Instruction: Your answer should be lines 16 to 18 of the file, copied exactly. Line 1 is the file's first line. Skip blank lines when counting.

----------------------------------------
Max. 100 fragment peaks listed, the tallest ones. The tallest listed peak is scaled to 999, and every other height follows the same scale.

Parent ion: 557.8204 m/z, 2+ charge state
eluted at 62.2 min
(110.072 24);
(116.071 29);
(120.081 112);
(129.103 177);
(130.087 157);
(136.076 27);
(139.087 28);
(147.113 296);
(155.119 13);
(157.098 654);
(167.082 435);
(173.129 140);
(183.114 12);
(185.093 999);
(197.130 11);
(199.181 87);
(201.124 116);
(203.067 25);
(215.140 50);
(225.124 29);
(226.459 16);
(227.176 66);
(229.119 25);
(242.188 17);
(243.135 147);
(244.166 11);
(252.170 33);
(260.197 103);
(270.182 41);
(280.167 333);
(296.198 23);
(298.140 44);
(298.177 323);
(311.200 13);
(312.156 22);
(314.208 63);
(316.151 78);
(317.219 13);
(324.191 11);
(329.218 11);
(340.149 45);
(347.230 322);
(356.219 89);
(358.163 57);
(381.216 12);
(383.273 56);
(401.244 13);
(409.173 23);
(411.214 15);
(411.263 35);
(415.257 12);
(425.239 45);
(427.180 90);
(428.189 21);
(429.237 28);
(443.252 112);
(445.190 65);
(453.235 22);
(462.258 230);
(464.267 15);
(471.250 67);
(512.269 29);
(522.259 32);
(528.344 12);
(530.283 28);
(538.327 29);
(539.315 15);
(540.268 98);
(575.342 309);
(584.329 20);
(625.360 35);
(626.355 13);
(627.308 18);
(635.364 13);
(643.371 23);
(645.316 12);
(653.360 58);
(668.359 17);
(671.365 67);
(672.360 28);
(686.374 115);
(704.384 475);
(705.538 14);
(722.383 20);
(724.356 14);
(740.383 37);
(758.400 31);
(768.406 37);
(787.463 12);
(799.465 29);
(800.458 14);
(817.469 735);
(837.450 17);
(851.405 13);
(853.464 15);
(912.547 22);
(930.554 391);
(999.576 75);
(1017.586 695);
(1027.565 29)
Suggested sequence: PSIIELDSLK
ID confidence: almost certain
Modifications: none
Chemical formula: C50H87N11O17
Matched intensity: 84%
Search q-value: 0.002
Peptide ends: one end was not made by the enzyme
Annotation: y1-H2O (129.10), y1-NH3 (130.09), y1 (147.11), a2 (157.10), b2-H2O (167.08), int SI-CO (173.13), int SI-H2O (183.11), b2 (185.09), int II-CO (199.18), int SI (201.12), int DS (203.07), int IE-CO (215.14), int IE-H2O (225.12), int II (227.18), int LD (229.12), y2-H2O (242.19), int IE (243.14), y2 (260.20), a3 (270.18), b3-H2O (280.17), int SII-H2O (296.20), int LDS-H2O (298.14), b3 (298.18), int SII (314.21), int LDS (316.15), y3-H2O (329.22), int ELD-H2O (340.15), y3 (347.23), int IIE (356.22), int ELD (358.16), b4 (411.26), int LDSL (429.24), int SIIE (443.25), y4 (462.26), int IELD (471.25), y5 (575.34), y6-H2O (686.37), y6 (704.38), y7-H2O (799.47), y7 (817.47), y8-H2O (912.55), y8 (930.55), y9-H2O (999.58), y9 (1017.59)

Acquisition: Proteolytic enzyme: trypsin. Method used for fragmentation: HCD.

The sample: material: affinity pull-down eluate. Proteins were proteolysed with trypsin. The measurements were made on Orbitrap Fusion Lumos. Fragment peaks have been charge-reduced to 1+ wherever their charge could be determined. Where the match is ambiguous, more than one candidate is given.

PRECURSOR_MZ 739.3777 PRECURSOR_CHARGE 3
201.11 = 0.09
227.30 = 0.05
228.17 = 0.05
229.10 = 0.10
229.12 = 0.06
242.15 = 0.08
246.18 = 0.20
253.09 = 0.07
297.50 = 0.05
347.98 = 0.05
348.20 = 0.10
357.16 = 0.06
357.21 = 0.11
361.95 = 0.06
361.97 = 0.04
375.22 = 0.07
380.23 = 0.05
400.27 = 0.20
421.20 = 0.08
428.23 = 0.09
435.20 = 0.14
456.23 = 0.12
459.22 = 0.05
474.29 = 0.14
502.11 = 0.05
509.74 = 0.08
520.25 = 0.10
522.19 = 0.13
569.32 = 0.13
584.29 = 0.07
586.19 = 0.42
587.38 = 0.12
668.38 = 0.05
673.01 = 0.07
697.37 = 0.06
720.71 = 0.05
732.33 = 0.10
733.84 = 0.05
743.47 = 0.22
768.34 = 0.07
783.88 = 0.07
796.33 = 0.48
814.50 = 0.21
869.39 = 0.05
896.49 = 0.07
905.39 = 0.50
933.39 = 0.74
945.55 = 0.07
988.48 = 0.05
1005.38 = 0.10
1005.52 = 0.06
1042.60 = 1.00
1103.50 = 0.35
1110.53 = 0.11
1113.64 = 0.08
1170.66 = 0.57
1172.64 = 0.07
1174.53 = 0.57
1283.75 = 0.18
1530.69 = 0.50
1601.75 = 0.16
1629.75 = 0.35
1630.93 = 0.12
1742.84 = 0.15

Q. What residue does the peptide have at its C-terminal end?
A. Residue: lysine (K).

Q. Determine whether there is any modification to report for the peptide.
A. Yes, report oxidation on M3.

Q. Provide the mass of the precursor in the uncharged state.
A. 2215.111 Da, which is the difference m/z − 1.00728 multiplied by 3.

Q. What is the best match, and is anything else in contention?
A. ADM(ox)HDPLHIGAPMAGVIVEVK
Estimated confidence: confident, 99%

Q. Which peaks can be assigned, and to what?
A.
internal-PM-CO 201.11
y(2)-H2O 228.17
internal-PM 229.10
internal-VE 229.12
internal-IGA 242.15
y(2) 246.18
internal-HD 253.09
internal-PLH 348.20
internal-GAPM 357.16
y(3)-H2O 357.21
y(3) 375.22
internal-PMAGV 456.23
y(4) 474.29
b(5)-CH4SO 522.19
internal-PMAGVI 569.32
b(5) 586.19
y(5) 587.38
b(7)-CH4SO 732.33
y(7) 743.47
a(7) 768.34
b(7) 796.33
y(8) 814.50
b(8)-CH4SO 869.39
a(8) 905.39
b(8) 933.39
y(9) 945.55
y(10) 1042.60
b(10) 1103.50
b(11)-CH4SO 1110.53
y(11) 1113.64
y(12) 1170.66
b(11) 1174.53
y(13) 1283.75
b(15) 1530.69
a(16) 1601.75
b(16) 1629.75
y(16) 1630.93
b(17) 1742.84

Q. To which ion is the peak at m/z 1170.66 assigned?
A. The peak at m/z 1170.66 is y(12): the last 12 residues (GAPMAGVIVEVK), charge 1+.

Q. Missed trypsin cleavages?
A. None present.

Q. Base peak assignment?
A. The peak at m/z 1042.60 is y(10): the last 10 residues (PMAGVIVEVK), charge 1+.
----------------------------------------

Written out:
(183.114 12);
(185.093 999);
(197.130 11);